Leukodystrophies are deadly neurodegenerative diseases that affect one in 7,000 children and remain incurable. These genetic diseases attack myelin or the "insulating rubber sheath" surrounding neurons, which leads to deteriorating health for affected children. Today, nearly 20 types of leukodystrophies have been characterized, but many other forms remain undefined, leaving nearly 40 per cent of families awaiting a diagnosis. An international research team, led by Dr. Geneviève Bernard from the Research Institute of the McGill University Health Centre (RI-MUHC) and Dr. Benoit Coulombe from the Institut de recherches cliniques de Montréal (IRCM), has identified a new gene associated with 4H leukodystrophy, one of the common forms of the disease. Their findings have been published in Nature Communications this week.
"We are finally starting to better understand this terrible disease. By discovering mutations on this new gene called POLR1C, which account for nearly 10 per cent of cases with this type of leukodystrophy, we now have a better idea of the impact they have on nervous system cells," says one of the principal co-authors, Dr. Bernard, neurologist at the Montreal Children's Hospital of the MUHC (MCH-MUHC) at the Glen site and assistant professor of Neurology and Neurosurgery at McGill University. "My team and I had paved the way in 2011 by identifying two genes (POLR3A and POLR3B) responsible for 4H leukodystrophy, which represent about 85 per cent of patients with the disease. However, approximately 15 per cent of patients with this type of leukodystrophy lack a genetic diagnosis. Until now, we did not know why mutations on the previously-discovered genes caused leukodystrophy."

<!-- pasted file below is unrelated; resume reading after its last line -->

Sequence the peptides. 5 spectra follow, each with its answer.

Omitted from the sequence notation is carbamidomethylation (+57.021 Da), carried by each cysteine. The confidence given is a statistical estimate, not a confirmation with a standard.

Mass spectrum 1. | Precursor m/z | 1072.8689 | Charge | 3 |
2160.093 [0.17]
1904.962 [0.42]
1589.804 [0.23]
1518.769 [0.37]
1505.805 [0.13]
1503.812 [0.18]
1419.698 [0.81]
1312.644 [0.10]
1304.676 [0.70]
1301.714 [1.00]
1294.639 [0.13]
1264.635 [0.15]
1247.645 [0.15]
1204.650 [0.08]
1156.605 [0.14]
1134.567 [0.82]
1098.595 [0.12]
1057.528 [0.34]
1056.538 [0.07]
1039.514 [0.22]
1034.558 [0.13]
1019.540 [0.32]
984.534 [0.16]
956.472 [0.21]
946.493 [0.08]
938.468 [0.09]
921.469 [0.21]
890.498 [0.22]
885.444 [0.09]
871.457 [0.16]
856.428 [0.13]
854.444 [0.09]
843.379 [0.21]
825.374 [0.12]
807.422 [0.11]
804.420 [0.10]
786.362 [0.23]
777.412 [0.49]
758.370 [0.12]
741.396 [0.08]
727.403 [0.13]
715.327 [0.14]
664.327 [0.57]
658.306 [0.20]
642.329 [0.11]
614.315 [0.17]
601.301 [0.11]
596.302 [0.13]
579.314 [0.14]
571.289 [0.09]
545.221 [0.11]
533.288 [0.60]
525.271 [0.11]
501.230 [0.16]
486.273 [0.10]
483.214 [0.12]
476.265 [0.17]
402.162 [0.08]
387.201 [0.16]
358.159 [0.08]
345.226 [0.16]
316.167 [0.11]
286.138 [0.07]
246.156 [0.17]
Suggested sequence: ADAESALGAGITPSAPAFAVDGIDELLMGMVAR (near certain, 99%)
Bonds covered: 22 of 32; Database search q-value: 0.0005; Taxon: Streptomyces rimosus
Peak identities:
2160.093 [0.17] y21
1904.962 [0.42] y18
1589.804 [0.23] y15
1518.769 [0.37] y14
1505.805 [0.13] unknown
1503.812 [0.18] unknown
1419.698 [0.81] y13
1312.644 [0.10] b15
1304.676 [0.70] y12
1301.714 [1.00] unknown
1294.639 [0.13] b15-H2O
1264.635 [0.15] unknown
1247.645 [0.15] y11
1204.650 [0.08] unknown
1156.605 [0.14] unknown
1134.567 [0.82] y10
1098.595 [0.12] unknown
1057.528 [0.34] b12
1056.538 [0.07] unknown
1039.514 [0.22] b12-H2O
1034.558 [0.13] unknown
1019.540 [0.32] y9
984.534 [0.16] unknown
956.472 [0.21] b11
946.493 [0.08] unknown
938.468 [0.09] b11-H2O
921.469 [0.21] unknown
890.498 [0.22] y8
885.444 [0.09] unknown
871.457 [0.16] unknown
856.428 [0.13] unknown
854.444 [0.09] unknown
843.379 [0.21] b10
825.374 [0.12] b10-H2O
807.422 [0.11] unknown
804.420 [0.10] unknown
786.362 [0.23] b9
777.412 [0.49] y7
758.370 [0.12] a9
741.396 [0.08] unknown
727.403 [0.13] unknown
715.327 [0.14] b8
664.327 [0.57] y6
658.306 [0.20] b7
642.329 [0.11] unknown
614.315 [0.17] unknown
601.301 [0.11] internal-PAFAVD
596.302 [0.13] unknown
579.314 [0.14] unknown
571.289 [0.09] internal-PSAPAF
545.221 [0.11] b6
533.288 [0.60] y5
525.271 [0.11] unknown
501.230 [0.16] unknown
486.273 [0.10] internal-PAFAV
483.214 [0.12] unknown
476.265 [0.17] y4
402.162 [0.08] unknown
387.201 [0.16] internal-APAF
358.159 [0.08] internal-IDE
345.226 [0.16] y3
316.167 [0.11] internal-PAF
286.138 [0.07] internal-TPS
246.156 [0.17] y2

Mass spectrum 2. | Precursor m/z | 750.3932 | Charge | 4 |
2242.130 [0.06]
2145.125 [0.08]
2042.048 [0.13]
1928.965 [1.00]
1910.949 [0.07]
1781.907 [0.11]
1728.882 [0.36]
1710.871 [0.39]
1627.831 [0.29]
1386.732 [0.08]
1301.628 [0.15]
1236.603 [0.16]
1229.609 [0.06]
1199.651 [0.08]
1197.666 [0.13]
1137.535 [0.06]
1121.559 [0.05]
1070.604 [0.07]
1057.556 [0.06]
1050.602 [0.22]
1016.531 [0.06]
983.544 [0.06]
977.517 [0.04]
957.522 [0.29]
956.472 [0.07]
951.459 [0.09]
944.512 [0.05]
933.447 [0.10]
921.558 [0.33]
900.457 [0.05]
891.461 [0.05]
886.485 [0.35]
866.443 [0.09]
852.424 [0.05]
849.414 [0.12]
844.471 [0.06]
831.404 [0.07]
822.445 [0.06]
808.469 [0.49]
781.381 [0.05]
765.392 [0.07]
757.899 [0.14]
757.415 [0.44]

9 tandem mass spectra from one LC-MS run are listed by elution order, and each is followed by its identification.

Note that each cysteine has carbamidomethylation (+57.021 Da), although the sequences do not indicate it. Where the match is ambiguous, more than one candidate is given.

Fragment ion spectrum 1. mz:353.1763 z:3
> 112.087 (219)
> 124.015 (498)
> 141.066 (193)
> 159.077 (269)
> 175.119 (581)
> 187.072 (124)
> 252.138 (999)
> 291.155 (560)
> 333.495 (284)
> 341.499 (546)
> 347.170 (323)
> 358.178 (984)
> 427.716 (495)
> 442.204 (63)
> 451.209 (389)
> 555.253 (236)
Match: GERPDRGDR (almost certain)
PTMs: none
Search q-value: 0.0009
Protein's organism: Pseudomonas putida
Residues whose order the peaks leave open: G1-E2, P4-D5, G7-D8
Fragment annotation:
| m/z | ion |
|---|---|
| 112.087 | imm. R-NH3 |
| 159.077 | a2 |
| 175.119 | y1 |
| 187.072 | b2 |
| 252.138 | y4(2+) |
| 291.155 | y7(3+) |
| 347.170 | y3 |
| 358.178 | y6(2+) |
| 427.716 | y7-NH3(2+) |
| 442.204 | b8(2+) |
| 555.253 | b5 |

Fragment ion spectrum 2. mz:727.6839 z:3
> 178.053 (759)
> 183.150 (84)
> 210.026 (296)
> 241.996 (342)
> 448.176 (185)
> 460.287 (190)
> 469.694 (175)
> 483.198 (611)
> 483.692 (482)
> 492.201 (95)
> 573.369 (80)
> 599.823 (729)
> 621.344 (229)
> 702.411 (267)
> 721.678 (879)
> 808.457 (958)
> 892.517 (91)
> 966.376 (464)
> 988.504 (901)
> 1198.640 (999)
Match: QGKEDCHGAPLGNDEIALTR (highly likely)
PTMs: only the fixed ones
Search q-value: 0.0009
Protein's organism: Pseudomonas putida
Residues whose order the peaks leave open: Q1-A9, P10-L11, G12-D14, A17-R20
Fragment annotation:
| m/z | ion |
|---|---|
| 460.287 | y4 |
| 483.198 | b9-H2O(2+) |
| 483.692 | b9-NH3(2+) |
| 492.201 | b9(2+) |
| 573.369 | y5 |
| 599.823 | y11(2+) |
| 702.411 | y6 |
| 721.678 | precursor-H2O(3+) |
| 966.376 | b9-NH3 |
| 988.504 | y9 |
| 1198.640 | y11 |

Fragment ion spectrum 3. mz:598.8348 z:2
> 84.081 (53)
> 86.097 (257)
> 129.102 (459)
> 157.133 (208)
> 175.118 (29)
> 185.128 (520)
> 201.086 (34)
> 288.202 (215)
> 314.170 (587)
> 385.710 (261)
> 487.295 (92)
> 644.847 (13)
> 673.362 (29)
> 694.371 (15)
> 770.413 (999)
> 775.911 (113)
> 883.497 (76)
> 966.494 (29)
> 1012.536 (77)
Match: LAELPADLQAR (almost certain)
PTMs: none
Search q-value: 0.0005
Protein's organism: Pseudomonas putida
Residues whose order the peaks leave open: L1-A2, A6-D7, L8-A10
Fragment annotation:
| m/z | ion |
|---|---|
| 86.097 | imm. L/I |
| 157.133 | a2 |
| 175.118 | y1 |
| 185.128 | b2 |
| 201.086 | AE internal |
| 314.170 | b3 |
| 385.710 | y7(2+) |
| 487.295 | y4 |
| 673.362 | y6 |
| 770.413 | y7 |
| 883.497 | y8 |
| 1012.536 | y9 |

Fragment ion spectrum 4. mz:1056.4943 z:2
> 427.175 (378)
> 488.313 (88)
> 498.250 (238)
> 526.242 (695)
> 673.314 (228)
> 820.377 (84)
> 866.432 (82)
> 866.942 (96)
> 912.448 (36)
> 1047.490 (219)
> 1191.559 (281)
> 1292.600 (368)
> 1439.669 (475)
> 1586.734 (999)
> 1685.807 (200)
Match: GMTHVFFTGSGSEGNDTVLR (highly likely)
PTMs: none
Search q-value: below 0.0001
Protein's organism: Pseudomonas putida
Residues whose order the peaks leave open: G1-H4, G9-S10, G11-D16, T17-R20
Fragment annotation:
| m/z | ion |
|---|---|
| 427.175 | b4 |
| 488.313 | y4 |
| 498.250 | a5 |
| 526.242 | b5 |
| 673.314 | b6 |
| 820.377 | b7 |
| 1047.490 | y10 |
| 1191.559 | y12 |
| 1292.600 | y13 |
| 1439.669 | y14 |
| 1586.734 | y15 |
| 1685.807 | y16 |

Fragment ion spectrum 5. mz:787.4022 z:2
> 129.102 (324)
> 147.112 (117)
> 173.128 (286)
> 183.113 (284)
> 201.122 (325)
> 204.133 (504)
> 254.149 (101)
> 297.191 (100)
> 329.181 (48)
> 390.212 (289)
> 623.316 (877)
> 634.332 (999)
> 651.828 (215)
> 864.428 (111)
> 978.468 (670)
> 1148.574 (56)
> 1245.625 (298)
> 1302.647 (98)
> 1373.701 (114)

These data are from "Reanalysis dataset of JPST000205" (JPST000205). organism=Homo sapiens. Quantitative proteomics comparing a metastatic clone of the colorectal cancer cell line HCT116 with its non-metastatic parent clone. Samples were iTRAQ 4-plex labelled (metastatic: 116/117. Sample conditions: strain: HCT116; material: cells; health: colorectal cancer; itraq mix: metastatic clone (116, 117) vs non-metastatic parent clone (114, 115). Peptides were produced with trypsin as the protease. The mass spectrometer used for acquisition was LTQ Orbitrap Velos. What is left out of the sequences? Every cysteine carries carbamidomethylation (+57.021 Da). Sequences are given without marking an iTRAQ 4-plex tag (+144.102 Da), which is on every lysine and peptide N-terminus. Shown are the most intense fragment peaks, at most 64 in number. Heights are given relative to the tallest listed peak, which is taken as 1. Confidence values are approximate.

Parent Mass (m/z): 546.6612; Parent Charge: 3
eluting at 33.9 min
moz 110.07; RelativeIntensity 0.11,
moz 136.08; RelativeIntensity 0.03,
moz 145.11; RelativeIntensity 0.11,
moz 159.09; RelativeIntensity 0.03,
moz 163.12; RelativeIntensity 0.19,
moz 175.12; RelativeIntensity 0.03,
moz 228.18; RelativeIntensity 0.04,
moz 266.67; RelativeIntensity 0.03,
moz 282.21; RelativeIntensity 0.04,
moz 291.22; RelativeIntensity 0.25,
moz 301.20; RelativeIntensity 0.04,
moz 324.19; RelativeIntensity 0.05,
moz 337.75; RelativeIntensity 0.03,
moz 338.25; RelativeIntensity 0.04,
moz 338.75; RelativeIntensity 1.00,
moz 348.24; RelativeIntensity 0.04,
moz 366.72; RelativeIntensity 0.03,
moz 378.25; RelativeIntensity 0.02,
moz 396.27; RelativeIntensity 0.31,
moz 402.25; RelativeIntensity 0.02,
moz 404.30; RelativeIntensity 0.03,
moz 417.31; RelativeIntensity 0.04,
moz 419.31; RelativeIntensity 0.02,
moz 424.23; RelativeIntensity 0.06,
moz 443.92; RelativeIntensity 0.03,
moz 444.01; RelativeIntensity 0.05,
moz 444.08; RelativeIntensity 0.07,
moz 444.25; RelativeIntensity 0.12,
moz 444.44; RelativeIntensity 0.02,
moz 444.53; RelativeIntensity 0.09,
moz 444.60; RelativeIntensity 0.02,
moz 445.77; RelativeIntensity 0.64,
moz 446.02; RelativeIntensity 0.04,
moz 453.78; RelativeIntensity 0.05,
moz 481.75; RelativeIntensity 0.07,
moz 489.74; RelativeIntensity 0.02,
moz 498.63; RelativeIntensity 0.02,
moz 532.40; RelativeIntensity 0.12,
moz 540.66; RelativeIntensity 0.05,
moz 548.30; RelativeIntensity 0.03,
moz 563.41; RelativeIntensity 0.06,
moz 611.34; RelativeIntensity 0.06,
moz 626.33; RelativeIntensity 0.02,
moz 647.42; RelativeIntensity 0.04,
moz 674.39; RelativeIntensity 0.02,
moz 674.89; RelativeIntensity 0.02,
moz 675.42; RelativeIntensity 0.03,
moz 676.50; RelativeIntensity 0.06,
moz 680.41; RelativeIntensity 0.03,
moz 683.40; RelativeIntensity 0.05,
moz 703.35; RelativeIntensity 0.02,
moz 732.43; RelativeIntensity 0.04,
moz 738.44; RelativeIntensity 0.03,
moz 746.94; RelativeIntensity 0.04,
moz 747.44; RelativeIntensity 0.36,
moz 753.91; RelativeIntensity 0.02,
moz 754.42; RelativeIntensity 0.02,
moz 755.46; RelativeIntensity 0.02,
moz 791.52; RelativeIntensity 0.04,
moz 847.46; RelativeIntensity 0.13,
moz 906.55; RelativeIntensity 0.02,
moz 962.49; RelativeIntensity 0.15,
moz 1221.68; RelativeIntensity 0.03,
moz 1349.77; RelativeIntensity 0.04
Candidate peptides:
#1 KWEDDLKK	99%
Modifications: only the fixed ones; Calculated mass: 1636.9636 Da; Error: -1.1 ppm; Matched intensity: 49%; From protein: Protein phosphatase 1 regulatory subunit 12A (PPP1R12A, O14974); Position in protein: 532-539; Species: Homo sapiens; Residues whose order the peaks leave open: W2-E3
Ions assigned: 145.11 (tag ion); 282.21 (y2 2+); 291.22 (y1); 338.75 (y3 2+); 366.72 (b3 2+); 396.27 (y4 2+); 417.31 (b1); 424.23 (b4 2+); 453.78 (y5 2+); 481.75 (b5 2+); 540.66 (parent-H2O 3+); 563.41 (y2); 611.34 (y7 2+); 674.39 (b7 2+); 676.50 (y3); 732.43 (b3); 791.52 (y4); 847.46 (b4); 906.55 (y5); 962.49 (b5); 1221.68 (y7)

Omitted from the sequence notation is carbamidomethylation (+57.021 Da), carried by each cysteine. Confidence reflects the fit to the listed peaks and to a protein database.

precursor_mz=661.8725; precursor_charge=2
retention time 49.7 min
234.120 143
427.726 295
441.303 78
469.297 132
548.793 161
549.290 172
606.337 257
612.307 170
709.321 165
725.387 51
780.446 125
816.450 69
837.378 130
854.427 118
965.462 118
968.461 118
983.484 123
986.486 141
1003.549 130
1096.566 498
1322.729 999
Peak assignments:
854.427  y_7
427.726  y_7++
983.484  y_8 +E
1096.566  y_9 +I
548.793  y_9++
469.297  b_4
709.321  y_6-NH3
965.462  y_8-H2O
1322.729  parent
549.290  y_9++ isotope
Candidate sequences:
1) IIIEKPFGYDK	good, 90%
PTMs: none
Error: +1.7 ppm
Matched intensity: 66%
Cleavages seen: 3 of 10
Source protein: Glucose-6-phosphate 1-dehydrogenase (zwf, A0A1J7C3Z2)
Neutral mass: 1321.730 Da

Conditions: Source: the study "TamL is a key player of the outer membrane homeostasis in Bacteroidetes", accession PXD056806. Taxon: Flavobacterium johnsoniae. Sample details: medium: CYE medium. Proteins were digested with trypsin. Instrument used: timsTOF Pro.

"Indeed, we found that mutations on POLR1C caused a problem in the assembly and cellular localization of an enzyme, RNA polymerase III, which plays a very important role in the proper functioning of our cells," states the second principal co-author, Dr. Coulombe, full IRCM research professor and director of the Translational Proteomics research unit at the IRCM. "The cells' lack of ability to produce RNA polymerase III compromises the genetic program controlled by this enzyme, thereby inducing a particularly harmful effect in specialized nerve cells."
According to Dr. Coulombe, an important step has been taken, not only by identifying a new gene causing leukodystrophy, but also by shedding light on the molecular mechanism that allows these gene mutations to cause harm. "Understanding the mechanisms that affect the biogenesis of RNA polymerase III will now guide our efforts in the development of new diagnostic tools to better predict the evolution and severity of the disease, and new therapeutic tools to help sick children," adds Dr. Bernard.
"The ability to diagnose this rare and incurable disease has an enormous impact on families, as it helps them better prepare for what lies ahead," explains Dr. Bernard. This is the case for the family of Xavier, 8 years old, who was diagnosed with leukodystrophy in 2013. Since then, his family, who lives in Outaouais, visits Dr. Bernard at the MCH-MUHC every three months. "Even if we currently lack information to help our son, the research conducted by Dr. Bernard and her colleagues is very important to understand the causes of the disease and to find future treatments to help children with leukodystrophies," says Xavier's mother, Mrs. Émilie Lapointe.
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The article Recessive mutations in POLR1C cause a leukodystrophy by impairing biogenesis of RNA polymerase III is available online on the Nature Communications website. www.nature.com/ncomms/2015/150 … full/ncomms8623.html